Eric Metaxas' Bonhoeffer: Pastor, Prophet, Martyr, Spy. Read this for encouragement.

AT HOME on a post-duty day, I resumed reading Eric Metaxas' biography , Bonhoeffer: Pastor, Prophet, Martyr, Spy . This is a book that will probably end up as one of my most recommended literary works. Towards the end of Chapter 8 is an excerpt of a letter written by Dietrich Bonhoeffer to his brother-in-law Rüdger Schleicher. I could not resist not posting it here in full, for in the passage lies a strong encouragement to relish and enjoy God's Word. May you be encouraged as I certainly was!

New glasses

I COULDN'T resist not buying this brown pair, possibly the biggest I own. Fits me well. It's funny how friends, who usually don't give a fig about glasses, now spew random comments about eye wear.

How to make your OPD Triage post worthwhile

MANNING the Out-Patient Department Triage is the most coveted post during one's Internal Medicine ER rotation. Sure, you have to be there at 6:30 am, but the Triage ends at 11 pm, and, if you're fortunate enough, you'll have the entire afternoon off.


I'M HALFWAY through the Collected Stories of Lydia Davis . I started reading her works about a year ago, returning to them once in a while—after, say, a solitary meal, which was the case this afternoon. And that's the good thing about short stories—they're short, haha—and can be enjoyed for brief periods of time.

Honoring the details

IT WAS the writer Nicholson Baker's conviction that we should honor the details of our lives rather than get carried away by projections and abstractions. Let me share a few details, then:

Who are we without our memories?

I MET HER three days ago, the patient who had no recollection of the past. I took on the reins of the interview after the resident, in her frustration, decided that I could probably extract bits and pieces of information from her. Her husband was nowhere in sight, and her companion, the brother she had not seen for years, was just as clueless as she was.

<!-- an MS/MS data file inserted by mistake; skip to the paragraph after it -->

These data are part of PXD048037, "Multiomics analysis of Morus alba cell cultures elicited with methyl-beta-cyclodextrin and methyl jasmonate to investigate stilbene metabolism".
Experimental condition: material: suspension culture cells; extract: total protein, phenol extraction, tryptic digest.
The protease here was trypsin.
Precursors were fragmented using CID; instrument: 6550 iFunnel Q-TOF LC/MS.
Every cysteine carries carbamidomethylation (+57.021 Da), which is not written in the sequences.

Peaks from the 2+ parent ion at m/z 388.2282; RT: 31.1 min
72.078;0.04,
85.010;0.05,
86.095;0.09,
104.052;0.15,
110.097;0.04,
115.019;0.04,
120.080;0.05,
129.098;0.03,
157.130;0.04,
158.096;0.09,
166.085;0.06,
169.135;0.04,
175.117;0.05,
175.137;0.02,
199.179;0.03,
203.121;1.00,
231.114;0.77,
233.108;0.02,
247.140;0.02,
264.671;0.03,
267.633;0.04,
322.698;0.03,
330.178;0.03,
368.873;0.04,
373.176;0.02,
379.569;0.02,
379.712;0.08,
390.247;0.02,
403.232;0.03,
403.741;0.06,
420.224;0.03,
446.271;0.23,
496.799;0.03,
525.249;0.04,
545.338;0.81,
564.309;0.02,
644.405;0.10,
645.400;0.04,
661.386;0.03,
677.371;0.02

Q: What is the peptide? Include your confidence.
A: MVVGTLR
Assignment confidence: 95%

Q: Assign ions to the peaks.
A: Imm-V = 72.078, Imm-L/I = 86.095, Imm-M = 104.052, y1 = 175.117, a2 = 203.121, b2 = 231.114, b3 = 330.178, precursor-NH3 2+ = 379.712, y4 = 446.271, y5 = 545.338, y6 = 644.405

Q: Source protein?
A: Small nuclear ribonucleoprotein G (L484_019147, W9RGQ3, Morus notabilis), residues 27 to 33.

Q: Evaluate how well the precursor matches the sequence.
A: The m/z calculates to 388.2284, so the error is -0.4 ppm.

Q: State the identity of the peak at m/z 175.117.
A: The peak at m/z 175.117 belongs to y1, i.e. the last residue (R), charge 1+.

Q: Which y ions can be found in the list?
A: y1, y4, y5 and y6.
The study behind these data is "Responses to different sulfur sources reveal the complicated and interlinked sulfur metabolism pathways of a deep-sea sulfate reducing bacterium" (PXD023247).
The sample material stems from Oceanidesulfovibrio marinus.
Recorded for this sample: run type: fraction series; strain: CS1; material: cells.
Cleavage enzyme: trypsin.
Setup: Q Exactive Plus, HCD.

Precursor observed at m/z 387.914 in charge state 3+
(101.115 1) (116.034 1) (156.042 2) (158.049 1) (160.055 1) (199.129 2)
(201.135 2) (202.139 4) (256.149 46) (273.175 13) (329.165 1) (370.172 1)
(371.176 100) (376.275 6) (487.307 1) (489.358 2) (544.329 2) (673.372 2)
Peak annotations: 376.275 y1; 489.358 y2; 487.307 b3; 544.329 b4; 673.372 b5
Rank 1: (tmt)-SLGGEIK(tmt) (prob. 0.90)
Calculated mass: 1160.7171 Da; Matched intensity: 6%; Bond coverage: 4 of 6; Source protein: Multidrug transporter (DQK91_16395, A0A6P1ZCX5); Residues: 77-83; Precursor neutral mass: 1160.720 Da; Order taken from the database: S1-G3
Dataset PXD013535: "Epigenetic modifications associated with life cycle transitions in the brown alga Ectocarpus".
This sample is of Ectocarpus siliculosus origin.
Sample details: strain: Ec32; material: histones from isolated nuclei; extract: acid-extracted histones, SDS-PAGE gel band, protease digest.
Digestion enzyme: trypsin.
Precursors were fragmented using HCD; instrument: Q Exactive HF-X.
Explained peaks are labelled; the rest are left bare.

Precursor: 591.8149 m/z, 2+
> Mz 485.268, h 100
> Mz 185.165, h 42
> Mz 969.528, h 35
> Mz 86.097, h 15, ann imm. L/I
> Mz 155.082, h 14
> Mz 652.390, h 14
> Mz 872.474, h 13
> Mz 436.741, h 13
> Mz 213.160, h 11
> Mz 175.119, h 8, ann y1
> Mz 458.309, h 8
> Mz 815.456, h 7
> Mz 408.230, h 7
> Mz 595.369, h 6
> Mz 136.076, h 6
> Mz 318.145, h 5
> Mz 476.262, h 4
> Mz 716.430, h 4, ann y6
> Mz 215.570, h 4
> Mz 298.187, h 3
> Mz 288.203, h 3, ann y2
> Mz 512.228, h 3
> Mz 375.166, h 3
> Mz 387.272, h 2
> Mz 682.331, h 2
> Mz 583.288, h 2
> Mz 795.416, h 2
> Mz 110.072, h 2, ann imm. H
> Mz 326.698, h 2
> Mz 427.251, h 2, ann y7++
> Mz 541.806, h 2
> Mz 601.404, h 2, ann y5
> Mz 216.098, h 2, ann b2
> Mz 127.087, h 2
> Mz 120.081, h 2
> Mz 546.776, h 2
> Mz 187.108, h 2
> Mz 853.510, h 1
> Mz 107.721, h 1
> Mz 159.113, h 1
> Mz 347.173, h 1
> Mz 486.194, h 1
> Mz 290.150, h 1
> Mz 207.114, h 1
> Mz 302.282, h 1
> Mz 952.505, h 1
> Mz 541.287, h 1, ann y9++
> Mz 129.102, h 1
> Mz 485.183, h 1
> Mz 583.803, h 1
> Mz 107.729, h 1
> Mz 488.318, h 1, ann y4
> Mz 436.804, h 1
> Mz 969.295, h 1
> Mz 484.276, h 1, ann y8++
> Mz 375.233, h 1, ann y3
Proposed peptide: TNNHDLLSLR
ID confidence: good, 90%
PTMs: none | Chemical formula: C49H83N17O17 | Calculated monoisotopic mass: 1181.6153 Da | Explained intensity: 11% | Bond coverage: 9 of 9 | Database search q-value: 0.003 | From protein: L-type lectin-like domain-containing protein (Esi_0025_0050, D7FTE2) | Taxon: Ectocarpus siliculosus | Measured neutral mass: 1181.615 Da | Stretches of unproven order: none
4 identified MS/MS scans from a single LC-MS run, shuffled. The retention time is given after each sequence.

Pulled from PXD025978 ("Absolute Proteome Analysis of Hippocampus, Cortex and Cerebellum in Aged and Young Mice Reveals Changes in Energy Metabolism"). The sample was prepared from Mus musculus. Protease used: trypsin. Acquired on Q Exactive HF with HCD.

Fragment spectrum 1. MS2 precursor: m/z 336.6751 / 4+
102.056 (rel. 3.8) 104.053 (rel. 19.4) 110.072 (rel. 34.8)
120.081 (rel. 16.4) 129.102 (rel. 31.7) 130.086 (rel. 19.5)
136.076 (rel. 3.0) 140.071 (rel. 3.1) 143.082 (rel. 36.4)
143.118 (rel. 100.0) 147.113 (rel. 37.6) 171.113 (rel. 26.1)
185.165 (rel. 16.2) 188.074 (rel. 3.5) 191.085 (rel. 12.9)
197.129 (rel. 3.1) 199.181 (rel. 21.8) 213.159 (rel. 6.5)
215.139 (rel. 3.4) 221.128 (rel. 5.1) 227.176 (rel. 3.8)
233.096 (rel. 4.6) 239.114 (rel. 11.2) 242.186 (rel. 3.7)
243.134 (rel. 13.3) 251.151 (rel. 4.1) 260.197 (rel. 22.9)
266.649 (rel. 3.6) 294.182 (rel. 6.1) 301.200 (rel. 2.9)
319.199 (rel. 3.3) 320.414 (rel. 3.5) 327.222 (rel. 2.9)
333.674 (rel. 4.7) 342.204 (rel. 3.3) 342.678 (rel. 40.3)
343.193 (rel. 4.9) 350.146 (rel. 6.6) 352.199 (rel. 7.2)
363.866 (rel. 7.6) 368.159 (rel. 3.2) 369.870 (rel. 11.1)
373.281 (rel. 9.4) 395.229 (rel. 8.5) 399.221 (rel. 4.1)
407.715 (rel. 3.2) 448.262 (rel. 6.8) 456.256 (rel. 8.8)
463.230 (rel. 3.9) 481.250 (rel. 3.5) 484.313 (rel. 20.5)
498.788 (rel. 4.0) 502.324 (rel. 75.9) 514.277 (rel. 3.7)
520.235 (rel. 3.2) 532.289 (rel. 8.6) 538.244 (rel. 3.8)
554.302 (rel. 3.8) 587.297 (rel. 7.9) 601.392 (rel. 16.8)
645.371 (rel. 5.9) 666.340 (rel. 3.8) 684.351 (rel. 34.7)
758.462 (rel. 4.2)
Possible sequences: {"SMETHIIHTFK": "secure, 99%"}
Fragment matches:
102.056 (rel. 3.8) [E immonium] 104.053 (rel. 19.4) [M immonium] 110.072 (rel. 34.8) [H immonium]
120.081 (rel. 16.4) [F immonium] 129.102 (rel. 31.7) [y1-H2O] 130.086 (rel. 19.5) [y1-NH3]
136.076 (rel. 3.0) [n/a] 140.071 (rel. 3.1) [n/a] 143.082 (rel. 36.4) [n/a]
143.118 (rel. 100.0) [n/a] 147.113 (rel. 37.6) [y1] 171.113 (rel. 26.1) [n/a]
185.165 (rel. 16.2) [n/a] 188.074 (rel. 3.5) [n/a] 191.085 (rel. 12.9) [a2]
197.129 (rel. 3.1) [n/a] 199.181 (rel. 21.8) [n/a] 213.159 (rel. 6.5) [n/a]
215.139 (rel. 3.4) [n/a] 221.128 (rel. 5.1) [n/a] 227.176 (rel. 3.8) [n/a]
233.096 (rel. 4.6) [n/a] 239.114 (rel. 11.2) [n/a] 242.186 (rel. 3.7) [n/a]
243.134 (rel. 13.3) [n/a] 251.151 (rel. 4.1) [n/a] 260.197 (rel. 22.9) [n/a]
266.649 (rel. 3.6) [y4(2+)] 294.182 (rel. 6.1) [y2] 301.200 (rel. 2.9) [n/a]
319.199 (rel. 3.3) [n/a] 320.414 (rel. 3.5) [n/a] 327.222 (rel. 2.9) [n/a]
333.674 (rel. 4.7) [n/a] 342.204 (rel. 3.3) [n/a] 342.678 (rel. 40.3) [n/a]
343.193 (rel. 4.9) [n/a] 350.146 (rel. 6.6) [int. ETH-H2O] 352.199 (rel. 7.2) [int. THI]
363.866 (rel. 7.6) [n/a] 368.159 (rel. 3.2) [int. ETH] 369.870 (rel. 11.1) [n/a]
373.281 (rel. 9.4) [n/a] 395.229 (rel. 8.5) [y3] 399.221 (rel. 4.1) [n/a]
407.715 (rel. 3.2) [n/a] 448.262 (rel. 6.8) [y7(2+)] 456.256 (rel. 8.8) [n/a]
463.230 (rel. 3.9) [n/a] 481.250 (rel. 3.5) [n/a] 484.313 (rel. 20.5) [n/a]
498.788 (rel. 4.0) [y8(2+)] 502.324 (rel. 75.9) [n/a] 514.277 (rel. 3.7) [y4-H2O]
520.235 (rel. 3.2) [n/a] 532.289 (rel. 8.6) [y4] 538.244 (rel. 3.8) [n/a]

ALONG Padre Faura Street, near the entrance to the PGH Outpatient Clinics, I saw a man urinating beside an old, gray car. The man, probably in his early 50's, was wearing a yellow shirt, khaki shorts, and slippers. As he was relieving himself (and a steady, uninterrupted stream it was), a married couple was watching his back. The wife, troubled, was whispering something to her husband, whose brows were crossed, ready to confront the stranger. The couple probably owned the car. Their five-year old son was with them. Fearing a public scene would ensue, I immediately walked away. Meanwhile the stranger's liquid secretions were pooling on the asphalt road.

Internal Medicine Ward: Weeks 3 and 4 (June 12-25, 2011)

MISERY loves company. And while Internal Medicine wasn't especially miserable, it was hard nevertheless, and good company was always a welcome treat. On our final two weeks at the wards we met Block E, a more outgoing group to whom we took an instant liking. Expect lots of group shots after the cut.

A dog on a leash—and some random thoughts

JOYCE Carol Oates' Mastiff is published at The New Yorker this month and can be accessed for free. The short is about a man and a woman who go hiking, encountering a dangerous dog on a leash along the way. Both past their thirties, they wonder whether they're meant for each other. Although it is a love story, I enjoyed it very much. My favorite passage: The man was a little annoyed by the woman. Yet he was drawn to her. He hoped to like her more than he did—he hoped to adore her. He had been very lonely for too long and had come to bitterly resent the solitude of his life.